Transanal endoscopic resection with peritoneal entry: a word of caution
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Peritoneal entry during transanal endoscopic microsurgery (TEM) can usually be managed transanally with full-thickness suture closure by experienced operators. The preliminary safety of transanal minimally invasive surgery (TAMIS) has been demonstrated, but the reported experience with upper rectal tumors is limited. The incidence and management of peritoneal entry during transanal endoscopic surgery across various platforms have not been previously evaluated.
Retrospective analysis of a prospectively maintained database of all transanal endoscopic resections performed at a single institution between January 2008 and December 2014 was conducted. Cases with and without peritoneal entry were evaluated with respect to transanal platform used, surgical indication, size, location and distance from the anal verge, and incidence of postoperative complications.
A total of 78 transanal endoscopic procedures were performed on 76 patients using the rigid transanal endoscopic operation (TEO, 65.4 %), TEM (26.9 %), and TAMIS platform (7.7 %). The most common surgical indication included endoscopically unresectable adenomas (50 %). The average distance of lesions from the anal verge (AV) was 9.6 cm (range 4–20 cm). Peritoneal entry occurred in 22 cases (28.2 %). Platform used (TAMIS vs. rigid, p < 0.05), mean distance from the AV (p < 0.0001), location along the rectum (p = 0.01), and mean specimen size (p = 0.01) were associated with a higher likelihood of peritoneal entry. All rectal defects associated with peritoneal entry were successfully closed transanally except for two (TEM and TEO) cases that required conversion to laparoscopic low anterior resection and laparoscopic Hartmann’s, respectively. There were four TAMIS cases that required conversion to TEO platforms.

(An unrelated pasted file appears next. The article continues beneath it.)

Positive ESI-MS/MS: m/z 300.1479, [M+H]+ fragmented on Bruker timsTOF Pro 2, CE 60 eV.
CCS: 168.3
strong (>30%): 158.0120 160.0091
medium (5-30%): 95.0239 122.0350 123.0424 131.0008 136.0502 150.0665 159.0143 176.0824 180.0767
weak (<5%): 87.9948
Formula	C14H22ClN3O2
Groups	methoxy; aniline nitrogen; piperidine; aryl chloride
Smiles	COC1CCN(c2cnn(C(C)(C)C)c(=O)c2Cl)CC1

In this high-risk TEM, TEO, and TAMIS series (one-third of rectal lesions located in the upper rectum), 91 % of all peritoneal entries were managed transanally without increased morbidity. TAMIS for upper rectal lesions was associated with a high risk of complicated peritoneal entry requiring conversion to a rigid platform.
KeywordsTransanal endoscopic resection Transanal endoscopic microsurgery (TEM) Transanal minimally invasive surgery (TAMIS) Rectal cancer Adenomas Peritoneal entry
We have no acknowledgments to report for this study.
No funding was received in support of this work.
Compliance with ethical standards
Drs. Molina, Bordeianou, Shellito, and Sylla have no conflicts of interest or financial ties to disclose.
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